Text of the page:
An 'entertaining' 45 years: Interviews with the stars

By DON FOWLER
Posted 6/26/20

Julie Andrews Filmmaker Blake Edwards was ill and could not be present to receive an award from the Rhode Island International Film Festival, so he sent his wife in his place. His wife happened to be Julie Andrews. The distinguished actress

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An 'entertaining' 45 years: Interviews with the stars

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Julie Andrews

Filmmaker Blake Edwards was ill and could not be present to receive an award from the Rhode Island International Film Festival, so he sent his wife in his place. His wife happened to be Julie Andrews.

The distinguished actress filled the Columbus Theatre, delighting the audience with her charm and beauty.

The press was allotted five minutes each for personal interviews, held in a cold, stark basement.

I had spent only a couple of minutes, when I started getting the “cut” sign. I mentioned to her that I had Googled her, only to discover a site dedicated to her movies and when they were shown on TV. She was surprised and asked if I could get her a copy. I hopped in my car, drove to Cranston and returned as she was finishing her last interview.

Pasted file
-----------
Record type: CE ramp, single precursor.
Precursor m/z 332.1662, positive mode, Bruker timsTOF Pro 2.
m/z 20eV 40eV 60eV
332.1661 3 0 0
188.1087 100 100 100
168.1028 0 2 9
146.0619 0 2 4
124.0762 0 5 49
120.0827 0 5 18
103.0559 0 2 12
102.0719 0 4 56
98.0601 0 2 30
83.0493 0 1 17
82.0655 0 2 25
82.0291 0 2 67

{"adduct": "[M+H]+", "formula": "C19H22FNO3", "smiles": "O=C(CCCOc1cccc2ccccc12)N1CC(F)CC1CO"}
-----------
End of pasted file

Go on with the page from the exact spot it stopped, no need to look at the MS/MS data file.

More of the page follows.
Ms. Andrews thanked me profusely and autographed the festival poster to her “Dear friends, Don and Joyce.” I made it a rule not to ask for autographs of stars that I interviewed, but this one still hangs in our front hall.

Dorothy Hamill

Olympic skater Dorothy Hamill played Peter Pan at PPAC, wheeling her elderly mother in a wheelchair to the press reception after the performance. While everyone gathered around Hamill for photo ops, Joyce went over and talked with her mother. The star noticed, came over and granted us an interview. A week later, I received a “thank you” note, the only one I have ever received from an interviewee.

Alabama

We had been fans of the Warwick Musical Theatre since we moved to Rhode Island. In the early years, they were doing weeklong musicals, which we’ll write about down the road.

They switched to different performers every night, which made us frequent travelers to the “tent” on Route 2.

Barbara Bonoff invited us inside the adjoining tent for an Alabama BBQ, as the opening act was about to begin. We sent with a bunch of good ol’ boys in cowboy hats and dungarees, assuming that they were the road crew, telling them all about Rhode Island.

We heard this lovely voice drifting from the stage and learned that it was a young boy from Hope Valley named Billy Gillman.

We then took our seats and waited for Alabama to come on stage, only to discover that they were the good ol’ boys we had dinner with.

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